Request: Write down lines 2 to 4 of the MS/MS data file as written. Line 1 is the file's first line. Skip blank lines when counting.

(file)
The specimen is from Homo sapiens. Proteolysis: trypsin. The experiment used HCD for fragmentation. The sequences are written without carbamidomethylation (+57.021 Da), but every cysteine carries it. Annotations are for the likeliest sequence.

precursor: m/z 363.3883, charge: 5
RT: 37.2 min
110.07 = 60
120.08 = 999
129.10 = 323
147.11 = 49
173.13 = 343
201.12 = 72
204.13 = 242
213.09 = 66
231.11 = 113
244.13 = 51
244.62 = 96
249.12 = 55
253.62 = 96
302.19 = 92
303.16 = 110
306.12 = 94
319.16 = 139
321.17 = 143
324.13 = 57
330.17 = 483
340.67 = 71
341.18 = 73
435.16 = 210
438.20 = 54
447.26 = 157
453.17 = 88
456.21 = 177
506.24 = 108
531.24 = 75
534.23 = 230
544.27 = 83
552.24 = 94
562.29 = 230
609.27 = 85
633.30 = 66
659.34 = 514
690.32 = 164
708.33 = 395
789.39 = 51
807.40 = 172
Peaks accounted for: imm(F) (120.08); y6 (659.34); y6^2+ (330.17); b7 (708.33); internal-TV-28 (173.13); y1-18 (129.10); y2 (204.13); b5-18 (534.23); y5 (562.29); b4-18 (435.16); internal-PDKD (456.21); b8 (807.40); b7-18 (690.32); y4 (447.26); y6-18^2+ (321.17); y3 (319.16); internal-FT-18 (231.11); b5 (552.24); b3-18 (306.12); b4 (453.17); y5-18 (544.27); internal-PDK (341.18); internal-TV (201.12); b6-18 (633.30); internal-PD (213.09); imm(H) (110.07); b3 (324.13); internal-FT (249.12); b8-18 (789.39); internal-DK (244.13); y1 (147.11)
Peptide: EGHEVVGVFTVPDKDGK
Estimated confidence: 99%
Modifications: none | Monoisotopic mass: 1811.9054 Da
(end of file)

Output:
precursor: m/z 363.3883, charge: 5
RT: 37.2 min
110.07 = 60